Lots of different ideas that I’m thinking [about] when I’m writing. Sometimes, I’m just like, “This could be like ‘Sparky’s Dream,’ or this could be a guitar version of a Celine Dion song, or something.” It eventually doesn’t end up that way, but it sounds like our band. With this album, I know that one thing we all agree on is that we like loud guitars, and, so, it wasn’t a conscious pivot, or anything planned. I think we were just drawn to certain approaches, subconsciously, and were trying to make everything pop and hit.

The visual components of your music have always felt perfectly tailored to the songs they represent. I think a lot about how captivating the videos for “Archie, Marry Me,” “In Undertow,” and now “Very Online Guy” are and how they so beautifully encompass the work. Are visuals something you actively think about when writing, or are those pastorals something that arise afterwards?

A bit of both. Part of my writing process is conjuring and drawing from imagery and making miniature films in my mind so I can describe them in words. But then, yeah, a lot of the visual stuff we try to be really involved with so it feels like it fits. And if it doesn’t fit, then it just doesn’t get used. So there have been a lot of things left on the cutting room floor, for sure. It’s important to me that that realm is the appropriate accompaniment to the music, and it’s not easy, just to find things that are in your palette and speak to you.

There was a sort of lingering melancholy on Antisocialites, but Blue Rev is often joyful and humorous. What was the inspiration for that metamorphosis in storytelling for you?

I think, with the first two albums, there were a lot of uncertainties in my life. And [now] I feel just, maybe, in a better place. Even though things aren’t autobiographical, I think that energy translates. [With] Antisocialites, we were touring so much that I felt really overwhelmed. And there were a lot of health issues and keeping up with your family and missing out on things. That’s kind of what being a musician is, making all of those sacrifices. But, when you grapple with that, it can be a painful thing. So, with this record, just having some time off to reconnect with other things in your life that aren’t music was a really stabilizing thing for all of us. I also don’t really want to fully be buying into the sad trope. It’s starting to feel a bit like an overused party trick, or something. It’s good to challenge yourself.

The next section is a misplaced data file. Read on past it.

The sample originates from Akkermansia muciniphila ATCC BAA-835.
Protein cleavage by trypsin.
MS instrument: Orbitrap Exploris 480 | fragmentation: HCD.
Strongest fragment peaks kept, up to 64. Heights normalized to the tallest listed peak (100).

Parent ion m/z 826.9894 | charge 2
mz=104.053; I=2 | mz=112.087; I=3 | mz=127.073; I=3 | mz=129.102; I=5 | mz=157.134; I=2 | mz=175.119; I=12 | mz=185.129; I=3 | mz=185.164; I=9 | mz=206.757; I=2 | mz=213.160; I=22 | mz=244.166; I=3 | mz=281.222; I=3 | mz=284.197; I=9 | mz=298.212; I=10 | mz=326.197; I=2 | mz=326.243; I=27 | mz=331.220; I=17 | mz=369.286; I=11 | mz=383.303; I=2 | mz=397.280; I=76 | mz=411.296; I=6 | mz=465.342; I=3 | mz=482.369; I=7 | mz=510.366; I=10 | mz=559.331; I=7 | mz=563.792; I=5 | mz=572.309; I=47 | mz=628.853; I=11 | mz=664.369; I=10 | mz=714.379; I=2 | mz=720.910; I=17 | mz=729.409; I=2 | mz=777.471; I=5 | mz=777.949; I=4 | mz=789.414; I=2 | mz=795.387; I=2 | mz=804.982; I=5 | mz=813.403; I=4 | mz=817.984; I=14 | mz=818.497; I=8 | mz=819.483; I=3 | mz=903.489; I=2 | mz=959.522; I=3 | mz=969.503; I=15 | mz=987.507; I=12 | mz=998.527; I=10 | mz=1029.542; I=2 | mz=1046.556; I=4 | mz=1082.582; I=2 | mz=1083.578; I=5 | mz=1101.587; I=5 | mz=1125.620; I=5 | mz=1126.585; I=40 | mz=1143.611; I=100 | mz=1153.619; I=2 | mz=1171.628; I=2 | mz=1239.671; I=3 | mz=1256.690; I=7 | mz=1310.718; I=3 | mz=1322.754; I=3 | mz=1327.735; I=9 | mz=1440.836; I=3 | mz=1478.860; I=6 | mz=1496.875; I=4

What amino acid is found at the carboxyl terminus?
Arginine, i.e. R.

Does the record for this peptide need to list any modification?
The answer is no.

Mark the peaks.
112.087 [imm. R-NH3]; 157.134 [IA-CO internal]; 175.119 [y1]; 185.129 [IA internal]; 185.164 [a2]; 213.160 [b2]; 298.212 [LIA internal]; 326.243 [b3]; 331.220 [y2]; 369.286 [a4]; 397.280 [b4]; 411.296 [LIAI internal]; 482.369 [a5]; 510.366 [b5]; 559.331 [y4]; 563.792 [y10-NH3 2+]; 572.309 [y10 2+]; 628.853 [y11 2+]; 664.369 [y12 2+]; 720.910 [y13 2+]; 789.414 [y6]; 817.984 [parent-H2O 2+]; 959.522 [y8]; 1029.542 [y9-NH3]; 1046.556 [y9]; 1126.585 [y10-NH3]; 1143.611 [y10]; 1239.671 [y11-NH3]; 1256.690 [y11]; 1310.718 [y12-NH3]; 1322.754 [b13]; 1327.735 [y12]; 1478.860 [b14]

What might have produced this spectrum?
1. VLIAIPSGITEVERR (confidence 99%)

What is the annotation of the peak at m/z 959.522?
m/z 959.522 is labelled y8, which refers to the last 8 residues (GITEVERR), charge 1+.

When you finished making the record, what was your initial reaction to the collection of songs you’d just put together?

It took some honing to make sure that it could all exist on one album, trying to tweak everything so the songs made sense back-to-back. Once that was accomplished, I felt like it was a successful collage of ideas and feelings and scenarios. It was satisfying to meet that balance with every peak and valley of the album.

Because you sat with these songs for so long, unintentionally, or not, do you ever think about how they will become a bridge to what the future holds next for you, musically? Or what kind of shape the next thing can now take?

That feels so daunting, just to even think of what could come next right now. I feel like I just have my head down and I’m swinging ferociously, so I’m gonna put that question on ice for a while.

Molly Rankin recommends:

Aki Kaurismäki’s Shadows in Paradise

Lilys’ Eccsame the Photon Band

Sophisticated Boom Boom w/ Sheila B on WFMU

J.M. Coetzee’s The Master of Petersburg

Alice Munroe’s Runaway